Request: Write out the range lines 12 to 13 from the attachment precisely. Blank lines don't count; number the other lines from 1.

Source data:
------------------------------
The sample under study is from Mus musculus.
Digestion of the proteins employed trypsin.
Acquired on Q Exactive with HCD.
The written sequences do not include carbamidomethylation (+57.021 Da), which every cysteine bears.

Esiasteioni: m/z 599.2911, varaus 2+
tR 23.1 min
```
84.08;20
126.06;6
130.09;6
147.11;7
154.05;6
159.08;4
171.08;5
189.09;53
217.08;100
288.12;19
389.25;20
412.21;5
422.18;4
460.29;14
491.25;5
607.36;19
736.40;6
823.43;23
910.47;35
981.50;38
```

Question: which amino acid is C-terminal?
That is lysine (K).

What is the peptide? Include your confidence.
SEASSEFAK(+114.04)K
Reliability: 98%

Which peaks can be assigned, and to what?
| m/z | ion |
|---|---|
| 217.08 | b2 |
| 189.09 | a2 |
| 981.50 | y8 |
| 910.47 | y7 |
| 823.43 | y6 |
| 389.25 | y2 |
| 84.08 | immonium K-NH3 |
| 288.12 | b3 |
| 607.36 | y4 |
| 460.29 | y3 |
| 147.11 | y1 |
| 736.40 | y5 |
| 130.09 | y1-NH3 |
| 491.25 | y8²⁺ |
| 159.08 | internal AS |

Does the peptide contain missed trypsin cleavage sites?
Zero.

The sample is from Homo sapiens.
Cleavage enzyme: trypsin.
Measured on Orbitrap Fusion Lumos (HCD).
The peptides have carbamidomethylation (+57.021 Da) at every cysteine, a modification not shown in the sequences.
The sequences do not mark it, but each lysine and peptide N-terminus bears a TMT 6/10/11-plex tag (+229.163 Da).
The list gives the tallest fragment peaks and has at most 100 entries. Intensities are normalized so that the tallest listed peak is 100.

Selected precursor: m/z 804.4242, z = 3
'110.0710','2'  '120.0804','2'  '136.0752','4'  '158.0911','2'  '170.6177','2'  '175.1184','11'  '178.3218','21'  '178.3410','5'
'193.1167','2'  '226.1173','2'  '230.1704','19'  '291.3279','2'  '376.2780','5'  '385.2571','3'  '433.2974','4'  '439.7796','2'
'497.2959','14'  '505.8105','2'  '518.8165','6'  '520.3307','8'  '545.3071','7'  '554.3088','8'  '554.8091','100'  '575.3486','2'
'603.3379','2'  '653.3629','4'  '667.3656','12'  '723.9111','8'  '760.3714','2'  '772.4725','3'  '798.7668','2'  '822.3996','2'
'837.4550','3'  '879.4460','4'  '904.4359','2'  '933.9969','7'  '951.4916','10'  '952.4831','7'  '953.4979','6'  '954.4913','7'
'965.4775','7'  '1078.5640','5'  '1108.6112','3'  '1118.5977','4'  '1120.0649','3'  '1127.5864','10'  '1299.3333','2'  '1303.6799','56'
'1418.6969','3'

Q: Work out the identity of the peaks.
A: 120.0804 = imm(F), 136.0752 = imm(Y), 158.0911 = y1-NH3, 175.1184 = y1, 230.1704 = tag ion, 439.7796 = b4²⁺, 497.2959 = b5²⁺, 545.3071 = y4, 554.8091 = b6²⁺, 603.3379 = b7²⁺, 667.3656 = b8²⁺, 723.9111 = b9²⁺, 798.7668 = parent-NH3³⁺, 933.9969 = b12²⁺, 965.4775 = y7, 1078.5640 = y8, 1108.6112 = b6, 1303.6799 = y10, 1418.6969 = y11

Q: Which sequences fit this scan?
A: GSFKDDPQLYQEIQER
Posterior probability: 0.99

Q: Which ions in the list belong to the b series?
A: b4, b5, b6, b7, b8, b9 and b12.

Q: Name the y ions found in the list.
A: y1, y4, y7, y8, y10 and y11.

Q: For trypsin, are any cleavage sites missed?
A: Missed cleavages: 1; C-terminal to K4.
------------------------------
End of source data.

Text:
154.05;6
159.08;4